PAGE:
UK’s Johnson defends lockdown amid criticism of delay

Prime Minister Boris Johnson has defended his decision to impose a second national lockdown 40 days after scientific advisers recommended such a move

LONDON — Prime Minister Boris Johnson on Monday defended his decision to impose a second national lockdown, ignoring criticism that weeks of delay have meant thousands more infections and hundreds of needless deaths.

The comments came as Johnson gave the House of Commons details of the proposed four-week lockdown in England that is set to begin Thursday. The plan was hurriedly announced Saturday after updated projections showed that rapidly rising infection rates risked swamping hospitals in a matter of weeks.

“Faced with these latest figures, there is no alternative but to take further action at a national level,″ Johnson told lawmakers, adding it was right to try imposing local measures first. “I believe it was right to try every possible option to get this virus under control at a local level with strong local action and strong local leadership.″

The new policy comes three weeks after Johnson announced plans for a three-tiered regional approach to combatting the virus, with tighter restrictions imposed on areas with higher infection rates. The government chose that strategy in an effort to reduce the economic and social impact of new restrictions, even though a committee of scientific advisers on Sept. 21 recommended a short lockdown as a “circuit breaker” to slow the spread of COVID-19.

But that approach became untenable after new analysis showed COVID-19 was spreading so rapidly that the number of deaths this winter could more than double those recorded earlier this year. The government needs to act now to prevent the National Health Service from being overwhelmed, Johnson said in the face of criticism from members of his own party who are concerned about the impact the restrictions will have on jobs and civil liberties.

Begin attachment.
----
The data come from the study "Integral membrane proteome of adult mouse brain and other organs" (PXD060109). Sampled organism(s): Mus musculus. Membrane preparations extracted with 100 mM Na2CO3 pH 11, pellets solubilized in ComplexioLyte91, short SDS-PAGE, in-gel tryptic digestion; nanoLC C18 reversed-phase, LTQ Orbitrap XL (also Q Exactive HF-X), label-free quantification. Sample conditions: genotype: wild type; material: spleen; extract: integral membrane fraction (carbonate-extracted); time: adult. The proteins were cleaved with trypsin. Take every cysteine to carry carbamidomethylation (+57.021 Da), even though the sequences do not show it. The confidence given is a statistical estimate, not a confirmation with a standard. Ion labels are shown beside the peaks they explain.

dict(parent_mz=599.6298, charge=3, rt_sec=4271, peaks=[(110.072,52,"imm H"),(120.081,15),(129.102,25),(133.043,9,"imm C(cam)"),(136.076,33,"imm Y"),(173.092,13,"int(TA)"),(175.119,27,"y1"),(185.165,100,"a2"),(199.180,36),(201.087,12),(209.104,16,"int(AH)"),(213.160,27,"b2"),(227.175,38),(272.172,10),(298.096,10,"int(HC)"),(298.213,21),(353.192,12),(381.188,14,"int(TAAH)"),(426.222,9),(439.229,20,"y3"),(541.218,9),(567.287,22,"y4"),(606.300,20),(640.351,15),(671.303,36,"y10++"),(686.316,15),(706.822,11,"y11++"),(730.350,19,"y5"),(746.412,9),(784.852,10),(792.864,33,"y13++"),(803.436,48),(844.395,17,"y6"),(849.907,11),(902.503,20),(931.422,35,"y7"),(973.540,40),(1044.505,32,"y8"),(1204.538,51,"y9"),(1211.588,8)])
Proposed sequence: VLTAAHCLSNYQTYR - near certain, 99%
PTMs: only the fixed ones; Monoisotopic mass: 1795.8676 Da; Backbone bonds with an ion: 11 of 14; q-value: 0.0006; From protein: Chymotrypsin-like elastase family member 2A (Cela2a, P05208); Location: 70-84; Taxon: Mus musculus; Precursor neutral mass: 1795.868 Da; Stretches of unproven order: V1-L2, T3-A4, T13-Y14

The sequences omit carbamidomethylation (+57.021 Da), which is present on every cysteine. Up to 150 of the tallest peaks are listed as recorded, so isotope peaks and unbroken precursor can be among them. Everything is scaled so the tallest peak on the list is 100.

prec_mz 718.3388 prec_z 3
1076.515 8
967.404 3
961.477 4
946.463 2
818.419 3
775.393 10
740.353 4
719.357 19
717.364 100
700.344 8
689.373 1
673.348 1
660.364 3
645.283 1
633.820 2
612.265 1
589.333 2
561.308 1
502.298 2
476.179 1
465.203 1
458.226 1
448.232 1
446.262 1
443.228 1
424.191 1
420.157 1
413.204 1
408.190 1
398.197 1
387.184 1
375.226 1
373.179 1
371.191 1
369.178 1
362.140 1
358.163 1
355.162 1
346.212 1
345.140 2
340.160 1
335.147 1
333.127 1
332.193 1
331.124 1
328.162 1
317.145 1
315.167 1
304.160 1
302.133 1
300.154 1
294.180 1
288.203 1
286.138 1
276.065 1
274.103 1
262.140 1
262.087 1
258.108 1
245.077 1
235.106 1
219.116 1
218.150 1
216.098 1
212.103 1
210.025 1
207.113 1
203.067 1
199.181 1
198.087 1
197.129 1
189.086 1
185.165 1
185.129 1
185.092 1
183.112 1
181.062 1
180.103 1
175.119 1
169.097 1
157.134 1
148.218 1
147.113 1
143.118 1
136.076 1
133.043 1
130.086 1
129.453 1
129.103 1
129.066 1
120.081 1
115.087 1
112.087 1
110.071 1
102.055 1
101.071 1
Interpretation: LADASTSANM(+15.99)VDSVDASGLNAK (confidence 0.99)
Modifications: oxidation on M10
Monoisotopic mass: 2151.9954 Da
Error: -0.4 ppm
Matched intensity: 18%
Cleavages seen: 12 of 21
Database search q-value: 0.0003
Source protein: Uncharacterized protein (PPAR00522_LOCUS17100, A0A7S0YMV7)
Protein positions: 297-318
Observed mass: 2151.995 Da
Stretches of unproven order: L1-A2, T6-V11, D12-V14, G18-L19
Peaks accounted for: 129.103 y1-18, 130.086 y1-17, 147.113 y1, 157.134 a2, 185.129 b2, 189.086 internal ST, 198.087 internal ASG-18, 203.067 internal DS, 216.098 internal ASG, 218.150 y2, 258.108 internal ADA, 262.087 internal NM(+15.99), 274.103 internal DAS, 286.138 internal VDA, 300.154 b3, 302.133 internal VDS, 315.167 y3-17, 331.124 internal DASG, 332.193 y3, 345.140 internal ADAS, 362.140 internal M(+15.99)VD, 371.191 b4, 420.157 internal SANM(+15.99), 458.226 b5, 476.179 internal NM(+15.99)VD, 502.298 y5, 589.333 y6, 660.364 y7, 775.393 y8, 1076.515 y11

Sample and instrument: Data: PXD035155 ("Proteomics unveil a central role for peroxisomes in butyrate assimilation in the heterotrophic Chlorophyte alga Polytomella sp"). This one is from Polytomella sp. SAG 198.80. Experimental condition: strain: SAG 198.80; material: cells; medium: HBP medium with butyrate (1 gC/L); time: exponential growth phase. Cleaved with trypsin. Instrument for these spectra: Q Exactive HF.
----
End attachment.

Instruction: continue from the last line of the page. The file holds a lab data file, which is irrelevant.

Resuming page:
Labour Party leader Keir Starmer said the cost of delaying a lockdown 40 days after scientific advisers recommended such a move was recorded in statistics of the pandemic. On Sept. 21 the U.K. recorded 11 deaths from COVID-19 and about 4,000 new infections. Forty days later, there were 326 deaths and more than 22,000 cases.

“At every stage, he’s over-promised and under-delivered,” Starmer said of Johnson’s COVID-19 strategy. “Rejecting the advice of his own scientists over 40 days was a catastrophic failure of leadership and of judgment.”

Despite his criticism, he pledged to back the legislation that is expected to come up for a vote on Wednesday.

The U.K. has Europe’s deadliest outbreak of COVID-19, with 46,807 deaths recorded through Sunday.

Under the proposed lockdown, most shops will be closed until Dec. 2, with bars and restaurants restricted to takeaway and delivery services. People will be ordered to stay home, except for work, exercise and essential shopping. Schools will remain open.

“If these kinds of measures were being taken in any totalitarian country around the world, we would be decrying it as a form of evil, and here the removal of people’s fundamental liberties is going almost without comment,” Brady told the BBC before Johnson spoke to lawmakers.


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